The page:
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  • Poster presentation
  • Open Access

Our emergency surgical approach in a case with migration of the atrial septal defect occluder device into left atrium and displacement on mitral valve

Journal of Cardiothoracic Surgery20138 (Suppl 1) :P175

  • Published:


  • Mitral Valve
  • Left Atrium
  • Atrial Septal Defect
  • Transcatheter Closure
  • Residual Shunting


Closure of secundum atrial septal defects (ASD) via transcatheter technique provides prominent symptomatic recovery and the diameters of cardiac chambers shrink definitely.


Our case was a 47-year-old male. After diagnosis of secundum type ASD, he underwent transcatheter closure of the defect with 26 mm Amplatzer septal occlude device. But migration of the ocluder device occurred and an emergency surgery was planned due to this complication.


After median sternotomy and vertical incision of the pericardium, standard aortic and bicaval venous cannulation was carried out. Following the cross-clamping of the aorta antegrade blood cardioplegia was introduced. Right atriotomy was done. ASD occluder device was detected within the left atrium settled on the mitral valve which was observed through 50x25 mm fossa ovalis type secundum ASD. After transseptal removal of the device from the left atrium, the defect was repaired using a polytetrafluoroethylene cardiac patch. His intensive care unit stay was 2 days and he was discharged from the hospital on 7th postoperative day. His 1st, 3rd and 6th follow-up visits were free of events and repeated echocardiographic examinations revealed no residual shunting.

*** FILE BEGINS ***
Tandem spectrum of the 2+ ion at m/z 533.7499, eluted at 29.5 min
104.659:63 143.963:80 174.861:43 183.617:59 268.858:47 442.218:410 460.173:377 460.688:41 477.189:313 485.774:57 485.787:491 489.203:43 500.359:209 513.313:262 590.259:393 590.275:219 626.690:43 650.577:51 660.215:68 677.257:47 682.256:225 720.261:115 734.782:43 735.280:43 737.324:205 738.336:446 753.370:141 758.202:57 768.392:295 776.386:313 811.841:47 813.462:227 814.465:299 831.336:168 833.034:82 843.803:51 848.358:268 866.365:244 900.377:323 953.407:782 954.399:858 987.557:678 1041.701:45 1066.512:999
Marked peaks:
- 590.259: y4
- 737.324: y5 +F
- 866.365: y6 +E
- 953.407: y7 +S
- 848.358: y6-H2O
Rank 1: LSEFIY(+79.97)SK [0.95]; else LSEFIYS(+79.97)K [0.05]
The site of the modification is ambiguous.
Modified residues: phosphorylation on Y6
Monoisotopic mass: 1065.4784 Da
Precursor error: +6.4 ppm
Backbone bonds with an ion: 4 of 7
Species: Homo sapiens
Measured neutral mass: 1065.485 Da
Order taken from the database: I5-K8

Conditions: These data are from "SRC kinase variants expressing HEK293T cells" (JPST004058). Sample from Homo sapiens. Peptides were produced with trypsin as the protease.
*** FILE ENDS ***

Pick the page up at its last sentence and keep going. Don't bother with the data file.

One must keep in mind that transcatheter closure has such complications as migration of the device and development of residual shunting. In case of occurrence of such complications, the problem may be solved by standard open cardiac surgery under cardiopulmonary bypass.

Authors’ Affiliations

Department of Cardiovascular Surgery, Izmir Katip Celebi University Ataturk Training and Research Hospital, Izmir, Turkey
Department of Cardiology, Department of Cardiology, Izmir Katip Celebi University Ataturk Training and Research Hospital, Izmir, Turkey


© Yetkin et al; licensee BioMed Central Ltd. 2013

This article is published under license to BioMed Central Ltd. This is an Open Access article distributed under the terms of the Creative Commons Attribution License (, which permits unrestricted use, distribution, and reproduction in any medium, provided the original work is properly cited.